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Last of the Great Scouts : the life story of Col. William F. Cody, "Buffalo Bill" as told by his sister   By:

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LAST OF THE GREAT SCOUTS

The Life Story of William F. Cody ["Buffalo Bill"]

by Helen Cody Wetmore

LAST OF THE GREAT SCOUTS

THE LIFE STORY OF COL. WILLIAM F. CODY "BUFFALO BILL"

AS TOLD BY HIS SISTER HELEN CODY WETMORE

TO THE MEMORY OF A MOTHER WHOSE CHRISTIAN CHARACTER STILL LIVES A HALLOWED INFLUENCE

GENEALOGY OF BUFFALO BILL.

The following genealogical sketch was compiled in 1897. The crest is copied from John Rooney's "Genealogical History of Irish Families."

It is not generally known that genuine royal blood courses in Colonel Cody's veins. He is a lineal descendant of Milesius, king of Spain, that famous monarch whose three sons, Heber, Heremon, and Ir, founded the first dynasty in Ireland, about the beginning of the Christian era. The Cody family comes through the line of Heremon. The original name was Tireach, which signifies "The Rocks." Muiredach Tireach, one of the first of this line, and son of Fiacha Straivetine, was crowned king of Ireland, Anno Domini 320. Another of the line became king of Connaught, Anno Domini 701. The possessions of the Sept were located in the present counties of Clare, Galway, and Mayo. The names Connaught Gallway, after centuries, gradually contracted to Connallway, Connellway, Connelly, Conly, Cory, Coddy, Coidy, and Cody, and is clearly shown by ancient indentures still traceable among existing records. On the maternal side, Colonel Cody can, without difficulty, follow his lineage to the best blood of England. Several of the Cody family emigrated to America in 1747, settling in Maryland, Pennsylvania, and Virginia. The name is frequently mentioned in Revolutionary history. Colonel Cody is a member of the Cody family of Revolutionary fame. Like the other Spanish Irish families, the Codys have their proof of ancestry in the form of a crest, the one which Colonel Cody is entitled to use being printed herewith. The lion signifies Spanish origin. It is the same figure that forms a part of the royal coat of arms of Spain to this day Castile and Leon. The arm and cross denote that the descent is through the line of Heremon, whose posterity were among the first to follow the cross, as a symbol of their adherence to the Christian faith.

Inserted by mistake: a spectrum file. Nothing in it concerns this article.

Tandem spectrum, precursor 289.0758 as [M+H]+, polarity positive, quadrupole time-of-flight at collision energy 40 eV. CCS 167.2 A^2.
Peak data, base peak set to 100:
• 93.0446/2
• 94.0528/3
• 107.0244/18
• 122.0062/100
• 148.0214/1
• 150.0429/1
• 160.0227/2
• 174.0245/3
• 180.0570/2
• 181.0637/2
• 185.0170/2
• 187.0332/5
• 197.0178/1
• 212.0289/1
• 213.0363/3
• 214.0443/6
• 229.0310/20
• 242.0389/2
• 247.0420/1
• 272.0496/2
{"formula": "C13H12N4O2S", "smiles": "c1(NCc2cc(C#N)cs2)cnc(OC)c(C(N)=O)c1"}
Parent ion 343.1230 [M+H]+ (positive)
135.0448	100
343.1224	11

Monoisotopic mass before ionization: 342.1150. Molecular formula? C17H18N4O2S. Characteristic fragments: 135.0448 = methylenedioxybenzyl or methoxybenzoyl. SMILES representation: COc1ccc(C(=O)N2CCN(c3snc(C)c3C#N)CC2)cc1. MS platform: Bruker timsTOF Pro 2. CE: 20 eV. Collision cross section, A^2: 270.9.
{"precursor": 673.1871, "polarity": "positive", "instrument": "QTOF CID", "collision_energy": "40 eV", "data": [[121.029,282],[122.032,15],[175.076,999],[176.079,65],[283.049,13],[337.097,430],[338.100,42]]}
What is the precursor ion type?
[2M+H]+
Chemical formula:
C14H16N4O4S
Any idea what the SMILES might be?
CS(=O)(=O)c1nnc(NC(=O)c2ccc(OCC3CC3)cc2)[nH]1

PREFACE.

In presenting this volume to the public the writer has a twofold purpose. For a number of years there has been an increasing demand for an authentic biography of "Buffalo Bill," and in response, many books of varying value have been submitted; yet no one of them has borne the hall mark of veracious history. Naturally, there were incidents in Colonel Cody's life more especially in the earlier years that could be given only by those with whom he had grown up from childhood. For many incidents of his later life I am indebted to his own and others' accounts. I desire to acknowledge obligation to General P. H. Sheridan, Colonel Inman, Colonel Ingraham, and my brother for valuable assistance furnished by Sheridan's Memoirs, "The Santa Fe Trail," "The Great Salt Lake Trail," "Buffalo Bill's Autobiography," and "Stories from the Life of Buffalo Bill."

A second reason that prompted the writing of my brother's life story is purely personal. The sobriquet of "Buffalo Bill" has conveyed to many people an impression of his personality that is far removed from the facts. They have pictured in fancy a rough frontier character, without tenderness and true nobility. But in very truth has the poet sung:

"The bravest are the tenderest The loving are the daring."

The public knows my brother as boy Indian slayer, a champion buffalo hunter, a brave soldier, a daring scout, an intrepid frontiersman, and a famous exhibitor. It is only fair to him that a glimpse be given of the parts he played behind the scenes devotion to a widowed mother, that pushed the boy so early upon a stage of ceaseless action, continued care and tenderness displayed in later years, and the generous thoughtfulness of manhood's prime.

Thus a part of my pleasant task has been to enable the public to see my brother through his sister's eyes eyes that have seen truly if kindly... Continue reading book >>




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